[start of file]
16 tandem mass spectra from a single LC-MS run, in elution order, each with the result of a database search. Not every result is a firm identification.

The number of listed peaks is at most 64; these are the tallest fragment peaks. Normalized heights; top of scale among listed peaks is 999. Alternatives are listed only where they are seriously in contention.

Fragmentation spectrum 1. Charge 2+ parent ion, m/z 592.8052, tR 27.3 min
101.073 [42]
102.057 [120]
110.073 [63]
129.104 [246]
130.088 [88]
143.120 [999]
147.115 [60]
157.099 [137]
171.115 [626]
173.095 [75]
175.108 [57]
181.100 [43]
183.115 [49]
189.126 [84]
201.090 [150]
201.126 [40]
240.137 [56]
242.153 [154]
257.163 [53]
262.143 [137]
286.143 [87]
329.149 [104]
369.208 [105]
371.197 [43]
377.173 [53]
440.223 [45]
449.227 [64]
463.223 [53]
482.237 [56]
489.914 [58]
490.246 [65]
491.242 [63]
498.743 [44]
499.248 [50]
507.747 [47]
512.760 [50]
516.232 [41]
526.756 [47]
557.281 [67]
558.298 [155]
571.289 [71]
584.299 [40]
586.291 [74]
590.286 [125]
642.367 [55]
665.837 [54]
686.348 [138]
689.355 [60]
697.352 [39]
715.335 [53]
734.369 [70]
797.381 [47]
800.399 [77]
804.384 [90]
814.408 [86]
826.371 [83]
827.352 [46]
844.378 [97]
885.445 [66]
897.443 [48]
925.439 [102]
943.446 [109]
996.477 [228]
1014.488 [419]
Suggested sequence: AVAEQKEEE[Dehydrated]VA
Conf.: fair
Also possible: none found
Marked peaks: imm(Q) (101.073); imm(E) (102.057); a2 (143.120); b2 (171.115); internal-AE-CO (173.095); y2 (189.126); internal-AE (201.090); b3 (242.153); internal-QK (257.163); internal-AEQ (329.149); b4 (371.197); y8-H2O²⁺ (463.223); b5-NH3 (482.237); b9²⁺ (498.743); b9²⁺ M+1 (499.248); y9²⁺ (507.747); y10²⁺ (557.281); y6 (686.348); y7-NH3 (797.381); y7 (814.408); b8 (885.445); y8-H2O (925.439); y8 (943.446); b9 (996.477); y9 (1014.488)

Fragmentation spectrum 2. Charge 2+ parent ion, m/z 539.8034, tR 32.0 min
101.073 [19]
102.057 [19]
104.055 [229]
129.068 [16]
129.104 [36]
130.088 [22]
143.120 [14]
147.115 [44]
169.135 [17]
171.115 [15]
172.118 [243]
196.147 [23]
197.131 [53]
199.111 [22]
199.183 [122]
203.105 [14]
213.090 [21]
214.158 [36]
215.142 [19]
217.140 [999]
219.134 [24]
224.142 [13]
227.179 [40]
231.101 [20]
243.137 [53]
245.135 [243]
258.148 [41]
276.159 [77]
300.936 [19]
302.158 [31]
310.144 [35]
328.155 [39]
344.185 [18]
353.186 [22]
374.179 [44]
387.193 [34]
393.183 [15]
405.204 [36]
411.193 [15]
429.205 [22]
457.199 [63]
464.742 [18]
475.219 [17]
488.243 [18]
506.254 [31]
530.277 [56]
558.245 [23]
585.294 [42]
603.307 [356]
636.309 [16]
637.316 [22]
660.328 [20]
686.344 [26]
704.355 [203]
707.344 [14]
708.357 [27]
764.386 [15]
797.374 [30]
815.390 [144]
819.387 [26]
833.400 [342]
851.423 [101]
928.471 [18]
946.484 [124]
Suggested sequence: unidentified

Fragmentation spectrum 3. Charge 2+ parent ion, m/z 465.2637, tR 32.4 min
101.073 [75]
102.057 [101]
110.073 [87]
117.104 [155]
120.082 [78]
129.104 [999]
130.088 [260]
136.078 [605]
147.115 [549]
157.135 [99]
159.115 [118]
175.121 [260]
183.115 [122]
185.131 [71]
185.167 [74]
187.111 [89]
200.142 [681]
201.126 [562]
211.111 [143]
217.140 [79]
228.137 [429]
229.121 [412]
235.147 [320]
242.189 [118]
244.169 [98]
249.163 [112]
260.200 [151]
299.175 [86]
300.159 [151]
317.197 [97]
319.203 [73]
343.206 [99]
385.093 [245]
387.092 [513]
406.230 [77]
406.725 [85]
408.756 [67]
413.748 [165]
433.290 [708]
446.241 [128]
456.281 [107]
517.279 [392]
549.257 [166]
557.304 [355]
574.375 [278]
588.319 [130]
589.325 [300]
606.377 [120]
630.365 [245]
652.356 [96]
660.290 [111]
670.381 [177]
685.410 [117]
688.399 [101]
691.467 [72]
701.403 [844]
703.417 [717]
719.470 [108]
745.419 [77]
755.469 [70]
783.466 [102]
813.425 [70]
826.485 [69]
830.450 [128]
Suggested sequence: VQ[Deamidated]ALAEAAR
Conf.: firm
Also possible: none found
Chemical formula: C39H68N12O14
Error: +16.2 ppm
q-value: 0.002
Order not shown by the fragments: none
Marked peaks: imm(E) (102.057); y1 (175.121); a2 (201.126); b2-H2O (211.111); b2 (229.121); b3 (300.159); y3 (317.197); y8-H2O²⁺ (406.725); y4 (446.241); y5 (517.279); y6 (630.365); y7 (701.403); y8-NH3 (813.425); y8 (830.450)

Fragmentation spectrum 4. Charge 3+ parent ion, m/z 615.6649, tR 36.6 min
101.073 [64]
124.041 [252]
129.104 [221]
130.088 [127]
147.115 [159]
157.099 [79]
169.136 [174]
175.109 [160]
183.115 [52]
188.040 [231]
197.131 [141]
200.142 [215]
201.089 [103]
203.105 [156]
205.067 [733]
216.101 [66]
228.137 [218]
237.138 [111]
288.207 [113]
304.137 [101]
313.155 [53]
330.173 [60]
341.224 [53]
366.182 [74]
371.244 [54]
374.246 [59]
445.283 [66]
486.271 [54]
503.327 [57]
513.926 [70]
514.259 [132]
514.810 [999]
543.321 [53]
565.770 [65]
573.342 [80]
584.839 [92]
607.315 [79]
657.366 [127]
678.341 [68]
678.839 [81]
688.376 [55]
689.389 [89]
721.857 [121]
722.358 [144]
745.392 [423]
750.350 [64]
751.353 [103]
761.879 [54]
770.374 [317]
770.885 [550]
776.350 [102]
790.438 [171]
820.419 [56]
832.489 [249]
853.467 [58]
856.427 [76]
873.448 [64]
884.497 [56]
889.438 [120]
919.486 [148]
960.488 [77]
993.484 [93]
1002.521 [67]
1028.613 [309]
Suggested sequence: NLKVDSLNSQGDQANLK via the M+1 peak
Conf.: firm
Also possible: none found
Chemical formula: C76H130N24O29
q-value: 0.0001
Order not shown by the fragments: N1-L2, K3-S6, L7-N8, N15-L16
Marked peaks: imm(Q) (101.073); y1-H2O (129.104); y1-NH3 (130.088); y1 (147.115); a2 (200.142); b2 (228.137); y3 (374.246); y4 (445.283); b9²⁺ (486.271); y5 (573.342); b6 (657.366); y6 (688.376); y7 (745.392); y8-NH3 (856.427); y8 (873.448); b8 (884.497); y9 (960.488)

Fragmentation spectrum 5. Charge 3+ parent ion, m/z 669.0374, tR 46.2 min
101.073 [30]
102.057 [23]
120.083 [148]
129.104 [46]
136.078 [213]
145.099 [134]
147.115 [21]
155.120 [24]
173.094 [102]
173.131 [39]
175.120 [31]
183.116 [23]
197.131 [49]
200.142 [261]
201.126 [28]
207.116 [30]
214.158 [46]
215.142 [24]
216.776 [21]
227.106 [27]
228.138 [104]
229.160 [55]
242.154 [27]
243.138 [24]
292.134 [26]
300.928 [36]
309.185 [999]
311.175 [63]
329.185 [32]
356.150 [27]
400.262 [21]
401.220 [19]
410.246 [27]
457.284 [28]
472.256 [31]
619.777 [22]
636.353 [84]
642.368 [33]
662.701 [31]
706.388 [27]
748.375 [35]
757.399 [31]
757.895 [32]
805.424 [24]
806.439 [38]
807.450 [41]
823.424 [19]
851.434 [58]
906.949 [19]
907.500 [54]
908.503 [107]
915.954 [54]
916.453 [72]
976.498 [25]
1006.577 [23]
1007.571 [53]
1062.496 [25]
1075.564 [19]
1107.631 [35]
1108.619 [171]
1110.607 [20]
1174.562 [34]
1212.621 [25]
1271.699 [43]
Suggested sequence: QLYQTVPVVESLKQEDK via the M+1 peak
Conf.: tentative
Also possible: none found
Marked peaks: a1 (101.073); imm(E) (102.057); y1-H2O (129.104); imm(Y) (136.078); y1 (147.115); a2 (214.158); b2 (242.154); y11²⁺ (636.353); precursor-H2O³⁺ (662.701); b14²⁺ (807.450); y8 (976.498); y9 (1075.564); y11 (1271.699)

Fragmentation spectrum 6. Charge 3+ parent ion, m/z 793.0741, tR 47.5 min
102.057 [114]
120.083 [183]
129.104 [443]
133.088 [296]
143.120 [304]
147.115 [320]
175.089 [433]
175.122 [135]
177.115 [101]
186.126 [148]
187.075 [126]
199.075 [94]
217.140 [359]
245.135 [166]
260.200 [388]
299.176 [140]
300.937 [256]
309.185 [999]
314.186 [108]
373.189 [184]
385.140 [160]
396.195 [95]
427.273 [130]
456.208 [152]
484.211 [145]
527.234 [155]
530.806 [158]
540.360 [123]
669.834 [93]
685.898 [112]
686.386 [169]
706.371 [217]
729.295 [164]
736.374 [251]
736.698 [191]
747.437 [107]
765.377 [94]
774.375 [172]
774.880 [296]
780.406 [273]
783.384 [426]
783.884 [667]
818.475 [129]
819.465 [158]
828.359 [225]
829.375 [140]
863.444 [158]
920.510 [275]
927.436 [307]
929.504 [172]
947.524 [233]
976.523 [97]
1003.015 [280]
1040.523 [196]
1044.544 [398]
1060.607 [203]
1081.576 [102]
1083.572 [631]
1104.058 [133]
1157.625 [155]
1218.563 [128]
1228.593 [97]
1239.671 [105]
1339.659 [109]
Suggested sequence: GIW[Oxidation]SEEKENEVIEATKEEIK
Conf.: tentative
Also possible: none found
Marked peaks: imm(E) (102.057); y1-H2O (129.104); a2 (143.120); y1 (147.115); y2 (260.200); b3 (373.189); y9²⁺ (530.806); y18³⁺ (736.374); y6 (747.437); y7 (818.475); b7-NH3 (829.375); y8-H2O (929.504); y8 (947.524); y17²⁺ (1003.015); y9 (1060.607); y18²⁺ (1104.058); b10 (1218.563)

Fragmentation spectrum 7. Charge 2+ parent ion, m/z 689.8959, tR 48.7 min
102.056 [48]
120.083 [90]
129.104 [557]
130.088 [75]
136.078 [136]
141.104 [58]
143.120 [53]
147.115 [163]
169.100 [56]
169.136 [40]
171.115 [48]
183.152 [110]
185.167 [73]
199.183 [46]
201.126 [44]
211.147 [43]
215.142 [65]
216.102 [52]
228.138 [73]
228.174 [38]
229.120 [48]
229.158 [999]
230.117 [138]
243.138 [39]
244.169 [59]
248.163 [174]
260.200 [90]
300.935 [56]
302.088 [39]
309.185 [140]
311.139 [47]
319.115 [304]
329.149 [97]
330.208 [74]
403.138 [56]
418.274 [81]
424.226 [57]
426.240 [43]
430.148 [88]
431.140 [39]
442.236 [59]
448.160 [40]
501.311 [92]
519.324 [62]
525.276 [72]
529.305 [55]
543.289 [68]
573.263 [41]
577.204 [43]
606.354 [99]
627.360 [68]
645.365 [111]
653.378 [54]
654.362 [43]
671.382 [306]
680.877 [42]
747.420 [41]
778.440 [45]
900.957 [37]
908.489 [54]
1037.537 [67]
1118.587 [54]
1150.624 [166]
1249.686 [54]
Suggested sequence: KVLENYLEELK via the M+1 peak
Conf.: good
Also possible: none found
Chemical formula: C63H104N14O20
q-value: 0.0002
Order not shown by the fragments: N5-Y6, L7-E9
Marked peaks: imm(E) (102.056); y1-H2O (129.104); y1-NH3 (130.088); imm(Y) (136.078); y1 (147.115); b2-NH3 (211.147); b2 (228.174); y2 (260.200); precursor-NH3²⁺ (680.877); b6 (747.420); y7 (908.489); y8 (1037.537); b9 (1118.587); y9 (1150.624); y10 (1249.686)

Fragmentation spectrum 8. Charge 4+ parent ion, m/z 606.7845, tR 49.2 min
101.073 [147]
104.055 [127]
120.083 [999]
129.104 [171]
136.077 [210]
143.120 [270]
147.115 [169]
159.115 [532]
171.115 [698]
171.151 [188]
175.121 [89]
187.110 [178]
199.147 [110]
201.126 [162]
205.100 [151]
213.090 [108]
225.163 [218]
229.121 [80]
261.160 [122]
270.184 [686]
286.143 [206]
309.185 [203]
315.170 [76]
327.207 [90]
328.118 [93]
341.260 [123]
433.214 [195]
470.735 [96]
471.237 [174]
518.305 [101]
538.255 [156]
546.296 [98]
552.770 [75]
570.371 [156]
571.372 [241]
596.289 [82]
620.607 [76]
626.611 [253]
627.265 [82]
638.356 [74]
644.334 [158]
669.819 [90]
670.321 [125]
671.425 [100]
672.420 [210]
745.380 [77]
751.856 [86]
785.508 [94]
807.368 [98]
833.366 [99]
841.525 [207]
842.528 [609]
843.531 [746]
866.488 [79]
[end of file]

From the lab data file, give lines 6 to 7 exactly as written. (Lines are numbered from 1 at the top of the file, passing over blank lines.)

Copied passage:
110.073 [63]
129.104 [246]